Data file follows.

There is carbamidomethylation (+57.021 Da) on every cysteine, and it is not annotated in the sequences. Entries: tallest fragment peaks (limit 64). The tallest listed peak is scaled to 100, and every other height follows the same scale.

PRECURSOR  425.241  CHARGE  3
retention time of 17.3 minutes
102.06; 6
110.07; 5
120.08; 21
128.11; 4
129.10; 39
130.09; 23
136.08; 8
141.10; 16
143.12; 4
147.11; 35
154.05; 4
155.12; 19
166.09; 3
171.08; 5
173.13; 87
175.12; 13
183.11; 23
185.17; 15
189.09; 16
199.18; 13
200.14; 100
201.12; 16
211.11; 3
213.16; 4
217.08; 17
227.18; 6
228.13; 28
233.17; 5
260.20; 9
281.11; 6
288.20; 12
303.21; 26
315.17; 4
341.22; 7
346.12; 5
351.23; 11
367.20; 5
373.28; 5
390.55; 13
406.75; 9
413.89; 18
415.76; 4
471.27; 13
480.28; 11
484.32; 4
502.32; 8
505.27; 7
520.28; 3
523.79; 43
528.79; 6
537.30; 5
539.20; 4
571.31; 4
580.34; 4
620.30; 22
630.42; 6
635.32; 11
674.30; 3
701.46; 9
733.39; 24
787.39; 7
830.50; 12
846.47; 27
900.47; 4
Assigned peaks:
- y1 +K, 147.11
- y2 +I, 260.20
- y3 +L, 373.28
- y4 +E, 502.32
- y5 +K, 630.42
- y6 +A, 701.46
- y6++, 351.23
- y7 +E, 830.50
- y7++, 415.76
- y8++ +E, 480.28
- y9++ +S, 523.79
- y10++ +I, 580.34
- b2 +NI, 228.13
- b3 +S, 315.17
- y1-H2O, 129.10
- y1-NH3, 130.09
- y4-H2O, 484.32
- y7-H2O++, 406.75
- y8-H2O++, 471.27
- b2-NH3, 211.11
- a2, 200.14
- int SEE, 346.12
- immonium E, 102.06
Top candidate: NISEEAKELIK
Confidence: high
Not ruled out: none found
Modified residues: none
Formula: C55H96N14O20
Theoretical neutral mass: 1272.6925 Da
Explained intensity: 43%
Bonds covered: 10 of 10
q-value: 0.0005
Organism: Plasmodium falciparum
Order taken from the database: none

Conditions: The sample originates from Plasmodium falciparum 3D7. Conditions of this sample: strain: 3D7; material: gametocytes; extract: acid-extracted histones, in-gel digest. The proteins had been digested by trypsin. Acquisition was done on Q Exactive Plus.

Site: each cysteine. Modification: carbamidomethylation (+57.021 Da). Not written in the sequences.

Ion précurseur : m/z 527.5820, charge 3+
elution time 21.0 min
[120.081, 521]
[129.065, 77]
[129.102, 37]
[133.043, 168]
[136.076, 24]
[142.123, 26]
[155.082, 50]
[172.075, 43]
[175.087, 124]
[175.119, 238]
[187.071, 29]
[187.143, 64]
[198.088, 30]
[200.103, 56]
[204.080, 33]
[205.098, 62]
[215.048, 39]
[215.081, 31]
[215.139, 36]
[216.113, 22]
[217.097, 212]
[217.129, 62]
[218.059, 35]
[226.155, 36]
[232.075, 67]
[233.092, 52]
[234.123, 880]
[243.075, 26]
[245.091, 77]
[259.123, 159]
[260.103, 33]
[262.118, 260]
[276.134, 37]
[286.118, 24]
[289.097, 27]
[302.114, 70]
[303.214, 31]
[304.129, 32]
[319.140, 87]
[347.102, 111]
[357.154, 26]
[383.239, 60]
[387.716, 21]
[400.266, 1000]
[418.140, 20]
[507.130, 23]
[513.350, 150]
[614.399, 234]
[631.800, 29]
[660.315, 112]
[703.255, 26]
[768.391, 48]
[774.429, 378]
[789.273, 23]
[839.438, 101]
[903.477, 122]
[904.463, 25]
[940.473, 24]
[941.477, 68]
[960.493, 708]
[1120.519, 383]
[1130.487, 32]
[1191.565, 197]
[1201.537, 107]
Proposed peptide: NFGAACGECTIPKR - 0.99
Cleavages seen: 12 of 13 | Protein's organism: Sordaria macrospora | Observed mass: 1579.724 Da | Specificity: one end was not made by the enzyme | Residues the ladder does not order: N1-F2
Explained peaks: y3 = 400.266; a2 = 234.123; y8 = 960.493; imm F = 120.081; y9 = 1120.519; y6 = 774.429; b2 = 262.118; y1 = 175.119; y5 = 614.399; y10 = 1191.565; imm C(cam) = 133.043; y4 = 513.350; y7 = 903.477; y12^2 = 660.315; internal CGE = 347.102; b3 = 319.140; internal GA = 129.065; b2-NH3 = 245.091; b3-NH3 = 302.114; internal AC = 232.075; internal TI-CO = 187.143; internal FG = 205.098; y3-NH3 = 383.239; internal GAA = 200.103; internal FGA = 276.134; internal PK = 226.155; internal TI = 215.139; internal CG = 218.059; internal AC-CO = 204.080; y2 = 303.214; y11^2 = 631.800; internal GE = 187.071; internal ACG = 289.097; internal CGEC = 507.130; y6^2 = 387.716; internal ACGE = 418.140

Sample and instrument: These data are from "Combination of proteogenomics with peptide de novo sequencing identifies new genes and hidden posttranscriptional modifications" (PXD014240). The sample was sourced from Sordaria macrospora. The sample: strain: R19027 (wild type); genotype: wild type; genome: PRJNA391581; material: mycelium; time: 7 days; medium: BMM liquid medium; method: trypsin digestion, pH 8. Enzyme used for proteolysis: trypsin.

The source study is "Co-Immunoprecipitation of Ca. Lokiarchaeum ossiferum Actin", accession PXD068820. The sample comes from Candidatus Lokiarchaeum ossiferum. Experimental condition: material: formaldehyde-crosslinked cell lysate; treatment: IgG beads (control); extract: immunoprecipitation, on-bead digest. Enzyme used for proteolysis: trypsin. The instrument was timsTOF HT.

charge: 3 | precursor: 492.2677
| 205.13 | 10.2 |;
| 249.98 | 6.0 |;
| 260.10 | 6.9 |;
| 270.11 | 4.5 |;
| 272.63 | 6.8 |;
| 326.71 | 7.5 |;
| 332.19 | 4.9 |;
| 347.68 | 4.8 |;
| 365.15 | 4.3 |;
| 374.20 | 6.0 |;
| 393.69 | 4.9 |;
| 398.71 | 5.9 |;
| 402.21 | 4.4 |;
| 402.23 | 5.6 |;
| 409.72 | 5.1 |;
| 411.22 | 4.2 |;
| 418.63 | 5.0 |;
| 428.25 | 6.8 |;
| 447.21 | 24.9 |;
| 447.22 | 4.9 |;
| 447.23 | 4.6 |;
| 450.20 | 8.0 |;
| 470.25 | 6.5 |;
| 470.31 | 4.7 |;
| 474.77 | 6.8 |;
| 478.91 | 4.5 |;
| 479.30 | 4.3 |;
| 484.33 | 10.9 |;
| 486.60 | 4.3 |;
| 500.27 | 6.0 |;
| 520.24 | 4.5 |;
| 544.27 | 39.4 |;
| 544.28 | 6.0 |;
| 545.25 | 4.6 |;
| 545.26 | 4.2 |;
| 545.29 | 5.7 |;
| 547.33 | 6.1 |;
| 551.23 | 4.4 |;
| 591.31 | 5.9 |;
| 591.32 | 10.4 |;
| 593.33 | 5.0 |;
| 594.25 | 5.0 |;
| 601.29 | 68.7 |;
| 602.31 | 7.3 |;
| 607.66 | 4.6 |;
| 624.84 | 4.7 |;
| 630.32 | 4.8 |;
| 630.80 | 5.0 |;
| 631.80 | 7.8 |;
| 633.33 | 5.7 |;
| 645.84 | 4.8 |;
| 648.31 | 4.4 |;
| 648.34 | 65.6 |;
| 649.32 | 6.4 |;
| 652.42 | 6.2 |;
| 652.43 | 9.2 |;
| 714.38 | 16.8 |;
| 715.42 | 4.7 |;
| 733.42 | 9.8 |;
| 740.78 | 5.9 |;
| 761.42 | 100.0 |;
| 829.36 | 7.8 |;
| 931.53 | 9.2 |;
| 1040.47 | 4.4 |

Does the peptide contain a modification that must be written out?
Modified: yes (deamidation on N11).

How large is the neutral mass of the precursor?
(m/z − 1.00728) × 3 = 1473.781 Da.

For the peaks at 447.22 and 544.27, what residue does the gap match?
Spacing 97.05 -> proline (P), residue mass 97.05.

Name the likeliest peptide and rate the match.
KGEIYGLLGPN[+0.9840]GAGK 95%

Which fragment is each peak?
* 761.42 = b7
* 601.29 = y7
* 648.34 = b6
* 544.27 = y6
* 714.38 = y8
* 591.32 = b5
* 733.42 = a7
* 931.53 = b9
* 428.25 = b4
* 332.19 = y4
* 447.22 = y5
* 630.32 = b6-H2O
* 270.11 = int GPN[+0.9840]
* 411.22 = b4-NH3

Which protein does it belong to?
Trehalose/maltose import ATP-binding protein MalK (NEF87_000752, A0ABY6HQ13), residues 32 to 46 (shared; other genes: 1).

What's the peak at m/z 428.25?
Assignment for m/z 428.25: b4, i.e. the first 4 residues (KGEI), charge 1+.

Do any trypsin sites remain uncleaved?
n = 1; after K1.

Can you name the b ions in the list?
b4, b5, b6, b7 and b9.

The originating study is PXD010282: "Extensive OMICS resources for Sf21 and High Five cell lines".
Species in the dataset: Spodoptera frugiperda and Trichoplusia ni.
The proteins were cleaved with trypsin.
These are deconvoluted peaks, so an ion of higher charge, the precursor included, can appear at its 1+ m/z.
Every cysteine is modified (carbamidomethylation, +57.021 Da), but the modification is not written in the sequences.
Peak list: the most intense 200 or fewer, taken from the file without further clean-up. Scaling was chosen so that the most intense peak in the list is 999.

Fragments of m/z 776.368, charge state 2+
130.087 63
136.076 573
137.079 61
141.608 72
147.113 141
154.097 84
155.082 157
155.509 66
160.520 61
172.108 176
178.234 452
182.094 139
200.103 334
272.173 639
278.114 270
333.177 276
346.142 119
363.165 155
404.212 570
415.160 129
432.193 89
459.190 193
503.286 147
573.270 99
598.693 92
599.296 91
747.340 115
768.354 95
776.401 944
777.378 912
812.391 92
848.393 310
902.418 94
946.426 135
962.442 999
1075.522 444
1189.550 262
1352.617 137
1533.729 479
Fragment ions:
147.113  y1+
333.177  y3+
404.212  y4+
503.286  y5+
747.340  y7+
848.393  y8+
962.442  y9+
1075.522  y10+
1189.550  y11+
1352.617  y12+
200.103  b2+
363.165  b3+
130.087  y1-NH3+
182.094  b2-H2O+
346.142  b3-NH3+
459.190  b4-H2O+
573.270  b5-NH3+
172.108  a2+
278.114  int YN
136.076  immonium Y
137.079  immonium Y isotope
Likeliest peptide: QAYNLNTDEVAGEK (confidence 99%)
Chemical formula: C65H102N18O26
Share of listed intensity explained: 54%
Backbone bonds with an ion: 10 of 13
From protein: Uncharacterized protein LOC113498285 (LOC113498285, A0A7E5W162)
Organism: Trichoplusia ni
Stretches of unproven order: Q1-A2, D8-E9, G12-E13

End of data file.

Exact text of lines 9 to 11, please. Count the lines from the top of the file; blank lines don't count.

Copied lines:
130.09; 23
136.08; 8
141.10; 16